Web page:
I've built this Fokker S.14 as a catapul model. So, with some fantasy, it still is a rubber driven model. There is an official class for these models in America: FAC Jet Catapult Scale. The rules are rather simple, only the size of the catapult is restricted. The dimensions of the model are completely free. My Fokker has a span of 20 cm, which is rather small. The more succesfull models have spans of 30 to 40 cm. The benefit of a smaller model is that the drawing (free download) fits on a single sheet of A4 paper. Because I didn't have any pictures of the S.14 I have based the drawing on a few black and white photographs.
The fuse is constructed of a core of 1 mm balsa with a vertical grain orientation. This is also the fin. The core is laminated betwen two 1.5 mm sides which have a horizontal grain. The core of the nose isn't balsa but basswood, which extends a bit under the fuse to make a catapult hook. This fuse construction is very strong, which is a must for this type of model. The wings are from 1.5 mm balsa, the stabilizer is from 1 mm balsa. The faiing between the wings and fuse is cut from very light balsa block.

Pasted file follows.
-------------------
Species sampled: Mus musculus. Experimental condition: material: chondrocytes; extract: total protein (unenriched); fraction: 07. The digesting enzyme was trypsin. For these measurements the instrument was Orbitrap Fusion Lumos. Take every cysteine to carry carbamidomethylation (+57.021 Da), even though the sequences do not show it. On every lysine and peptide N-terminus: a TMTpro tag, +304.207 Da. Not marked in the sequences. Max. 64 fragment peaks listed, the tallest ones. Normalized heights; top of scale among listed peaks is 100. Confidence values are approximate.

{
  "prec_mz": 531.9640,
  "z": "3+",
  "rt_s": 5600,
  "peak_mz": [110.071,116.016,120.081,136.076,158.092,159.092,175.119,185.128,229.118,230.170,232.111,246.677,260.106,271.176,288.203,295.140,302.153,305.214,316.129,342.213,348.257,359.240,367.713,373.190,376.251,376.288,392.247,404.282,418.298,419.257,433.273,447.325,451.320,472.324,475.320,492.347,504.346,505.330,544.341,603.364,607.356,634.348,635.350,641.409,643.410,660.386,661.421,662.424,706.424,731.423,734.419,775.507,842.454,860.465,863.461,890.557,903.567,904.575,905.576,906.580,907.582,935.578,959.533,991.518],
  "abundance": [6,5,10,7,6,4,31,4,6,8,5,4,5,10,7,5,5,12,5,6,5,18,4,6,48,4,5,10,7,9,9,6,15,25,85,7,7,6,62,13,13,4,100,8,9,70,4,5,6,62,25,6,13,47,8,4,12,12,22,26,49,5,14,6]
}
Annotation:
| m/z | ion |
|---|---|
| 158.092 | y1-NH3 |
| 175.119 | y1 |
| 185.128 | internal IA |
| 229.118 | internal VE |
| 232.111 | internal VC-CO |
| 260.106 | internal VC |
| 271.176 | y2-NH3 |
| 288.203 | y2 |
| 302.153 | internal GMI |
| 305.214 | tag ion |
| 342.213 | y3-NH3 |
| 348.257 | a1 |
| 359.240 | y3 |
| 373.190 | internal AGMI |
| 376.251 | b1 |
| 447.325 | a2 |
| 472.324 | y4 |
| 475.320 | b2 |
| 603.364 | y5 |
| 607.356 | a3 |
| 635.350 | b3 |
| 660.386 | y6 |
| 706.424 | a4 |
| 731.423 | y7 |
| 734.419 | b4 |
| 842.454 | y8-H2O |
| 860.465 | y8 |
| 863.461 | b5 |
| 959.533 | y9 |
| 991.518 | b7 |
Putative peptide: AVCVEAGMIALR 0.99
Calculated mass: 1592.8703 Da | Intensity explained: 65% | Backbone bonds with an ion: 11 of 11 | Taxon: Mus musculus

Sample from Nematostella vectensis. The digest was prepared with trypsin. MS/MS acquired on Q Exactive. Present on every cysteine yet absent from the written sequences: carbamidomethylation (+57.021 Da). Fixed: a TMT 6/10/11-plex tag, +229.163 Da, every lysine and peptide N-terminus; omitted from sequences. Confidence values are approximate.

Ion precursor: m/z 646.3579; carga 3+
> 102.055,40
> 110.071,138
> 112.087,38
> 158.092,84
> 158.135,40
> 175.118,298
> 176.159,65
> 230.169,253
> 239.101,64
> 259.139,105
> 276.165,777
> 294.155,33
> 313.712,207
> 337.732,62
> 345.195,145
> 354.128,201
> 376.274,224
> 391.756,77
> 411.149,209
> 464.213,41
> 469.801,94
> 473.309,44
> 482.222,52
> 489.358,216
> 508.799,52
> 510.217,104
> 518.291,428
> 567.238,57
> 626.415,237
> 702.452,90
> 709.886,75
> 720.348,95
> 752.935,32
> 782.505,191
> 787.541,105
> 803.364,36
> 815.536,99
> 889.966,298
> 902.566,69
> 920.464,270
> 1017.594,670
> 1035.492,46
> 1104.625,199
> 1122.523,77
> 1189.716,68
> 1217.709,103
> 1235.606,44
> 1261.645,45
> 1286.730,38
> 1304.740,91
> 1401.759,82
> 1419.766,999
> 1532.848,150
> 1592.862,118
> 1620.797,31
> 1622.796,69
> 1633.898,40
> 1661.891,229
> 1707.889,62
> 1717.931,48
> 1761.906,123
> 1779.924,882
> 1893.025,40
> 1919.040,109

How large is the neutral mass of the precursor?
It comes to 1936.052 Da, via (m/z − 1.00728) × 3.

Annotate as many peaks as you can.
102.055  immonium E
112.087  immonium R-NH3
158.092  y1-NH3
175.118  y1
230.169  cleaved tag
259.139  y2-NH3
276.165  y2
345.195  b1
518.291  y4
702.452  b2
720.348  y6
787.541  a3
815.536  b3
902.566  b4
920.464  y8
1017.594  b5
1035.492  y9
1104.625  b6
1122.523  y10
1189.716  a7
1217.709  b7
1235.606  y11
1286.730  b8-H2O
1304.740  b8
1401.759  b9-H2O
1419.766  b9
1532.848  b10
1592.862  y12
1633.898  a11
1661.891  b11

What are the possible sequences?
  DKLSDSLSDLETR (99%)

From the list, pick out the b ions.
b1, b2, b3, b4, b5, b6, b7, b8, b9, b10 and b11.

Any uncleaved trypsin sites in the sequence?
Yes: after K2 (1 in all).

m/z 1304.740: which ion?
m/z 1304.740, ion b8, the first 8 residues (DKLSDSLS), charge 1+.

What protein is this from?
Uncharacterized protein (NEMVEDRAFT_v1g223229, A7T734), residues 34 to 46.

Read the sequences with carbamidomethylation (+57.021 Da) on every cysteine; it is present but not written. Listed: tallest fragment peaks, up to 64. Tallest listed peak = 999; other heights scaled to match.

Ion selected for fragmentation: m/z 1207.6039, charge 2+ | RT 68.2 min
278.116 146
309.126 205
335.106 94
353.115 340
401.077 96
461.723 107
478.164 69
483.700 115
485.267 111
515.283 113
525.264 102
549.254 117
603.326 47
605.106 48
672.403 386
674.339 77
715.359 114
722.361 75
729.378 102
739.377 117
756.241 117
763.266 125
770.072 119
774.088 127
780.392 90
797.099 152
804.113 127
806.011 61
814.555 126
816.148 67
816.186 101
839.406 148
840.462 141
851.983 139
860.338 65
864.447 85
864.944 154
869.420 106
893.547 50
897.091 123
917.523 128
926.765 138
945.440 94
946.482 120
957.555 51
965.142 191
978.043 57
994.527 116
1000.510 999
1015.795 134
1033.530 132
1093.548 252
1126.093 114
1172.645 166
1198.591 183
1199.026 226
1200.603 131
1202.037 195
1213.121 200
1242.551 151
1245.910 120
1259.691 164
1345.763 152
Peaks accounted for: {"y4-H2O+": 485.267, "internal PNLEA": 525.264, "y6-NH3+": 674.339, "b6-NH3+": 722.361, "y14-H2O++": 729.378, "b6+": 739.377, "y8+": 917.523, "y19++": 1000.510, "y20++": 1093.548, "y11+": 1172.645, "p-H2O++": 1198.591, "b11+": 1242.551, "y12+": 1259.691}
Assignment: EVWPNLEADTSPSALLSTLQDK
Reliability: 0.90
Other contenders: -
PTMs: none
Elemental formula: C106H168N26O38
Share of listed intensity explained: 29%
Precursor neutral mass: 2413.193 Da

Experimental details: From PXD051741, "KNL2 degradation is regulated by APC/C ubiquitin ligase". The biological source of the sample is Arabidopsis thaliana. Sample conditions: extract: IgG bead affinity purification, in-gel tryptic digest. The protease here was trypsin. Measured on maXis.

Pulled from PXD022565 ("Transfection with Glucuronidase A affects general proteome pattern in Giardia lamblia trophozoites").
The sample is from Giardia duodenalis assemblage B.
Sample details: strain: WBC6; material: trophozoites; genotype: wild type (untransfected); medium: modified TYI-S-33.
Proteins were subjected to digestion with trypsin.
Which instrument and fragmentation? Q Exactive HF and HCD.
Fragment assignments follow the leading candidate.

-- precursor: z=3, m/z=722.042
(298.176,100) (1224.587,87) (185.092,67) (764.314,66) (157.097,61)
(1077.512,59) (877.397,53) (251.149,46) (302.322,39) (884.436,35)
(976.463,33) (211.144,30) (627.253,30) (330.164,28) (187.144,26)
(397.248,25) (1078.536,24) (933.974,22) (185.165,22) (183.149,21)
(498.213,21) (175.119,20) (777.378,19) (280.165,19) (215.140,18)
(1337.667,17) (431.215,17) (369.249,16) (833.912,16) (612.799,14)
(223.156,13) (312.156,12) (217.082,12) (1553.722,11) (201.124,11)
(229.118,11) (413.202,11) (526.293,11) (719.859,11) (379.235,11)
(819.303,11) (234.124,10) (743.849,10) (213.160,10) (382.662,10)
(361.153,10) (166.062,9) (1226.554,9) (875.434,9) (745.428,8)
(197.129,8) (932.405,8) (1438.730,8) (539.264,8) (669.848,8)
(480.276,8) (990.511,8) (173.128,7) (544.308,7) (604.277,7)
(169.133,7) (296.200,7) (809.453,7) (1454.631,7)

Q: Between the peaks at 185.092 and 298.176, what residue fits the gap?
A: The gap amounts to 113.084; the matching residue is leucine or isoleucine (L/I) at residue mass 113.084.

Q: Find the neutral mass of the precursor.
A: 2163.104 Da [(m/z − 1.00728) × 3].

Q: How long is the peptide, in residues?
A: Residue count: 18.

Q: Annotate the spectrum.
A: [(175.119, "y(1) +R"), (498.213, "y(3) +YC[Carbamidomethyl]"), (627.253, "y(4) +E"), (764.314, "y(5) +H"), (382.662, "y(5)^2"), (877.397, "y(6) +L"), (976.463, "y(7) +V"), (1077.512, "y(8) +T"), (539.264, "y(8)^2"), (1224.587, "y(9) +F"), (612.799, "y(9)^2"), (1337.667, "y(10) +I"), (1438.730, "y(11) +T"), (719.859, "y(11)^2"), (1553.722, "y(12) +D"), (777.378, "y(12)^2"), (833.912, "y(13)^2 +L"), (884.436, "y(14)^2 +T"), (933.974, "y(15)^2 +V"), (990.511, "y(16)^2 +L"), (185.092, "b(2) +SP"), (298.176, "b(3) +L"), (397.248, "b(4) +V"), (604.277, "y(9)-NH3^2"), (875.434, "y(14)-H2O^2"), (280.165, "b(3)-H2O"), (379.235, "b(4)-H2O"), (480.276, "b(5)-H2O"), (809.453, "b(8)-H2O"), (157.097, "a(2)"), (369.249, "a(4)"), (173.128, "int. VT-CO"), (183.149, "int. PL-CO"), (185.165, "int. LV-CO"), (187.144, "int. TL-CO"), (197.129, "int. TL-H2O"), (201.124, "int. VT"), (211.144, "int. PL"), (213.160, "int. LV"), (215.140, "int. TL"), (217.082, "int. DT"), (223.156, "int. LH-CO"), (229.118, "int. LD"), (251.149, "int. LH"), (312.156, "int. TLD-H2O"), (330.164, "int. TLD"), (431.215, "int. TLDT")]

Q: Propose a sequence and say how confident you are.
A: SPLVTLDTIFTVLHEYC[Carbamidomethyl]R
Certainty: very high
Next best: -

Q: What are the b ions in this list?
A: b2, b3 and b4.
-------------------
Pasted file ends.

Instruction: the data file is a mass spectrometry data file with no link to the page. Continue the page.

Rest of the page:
The model is spray painted with a spray can of silver tire rim paint. The day-glo panels are first sprayed white, then orange. The markings are printed on regular paper and glued on the model.
The total weight is 9 gram, not a light weight but it does help to gain a good height.
The model flies well but it is tricky to launch the model without looping. To reduce this loopin tendency I used a Gurney flap on the stab. This is a simple piece of 1,5 x 1,5 mm balsa strip with a length of about 1/3 of the stabilizer span. As a result of adding this strip I had to remove some nose weight. It now is possible to launch the model in a straight line. The model usually recovers and glides well, but sometimes it dives straight down. The best timed flights are between 20 and 30 seconds on a thin catapult, which makes me very happy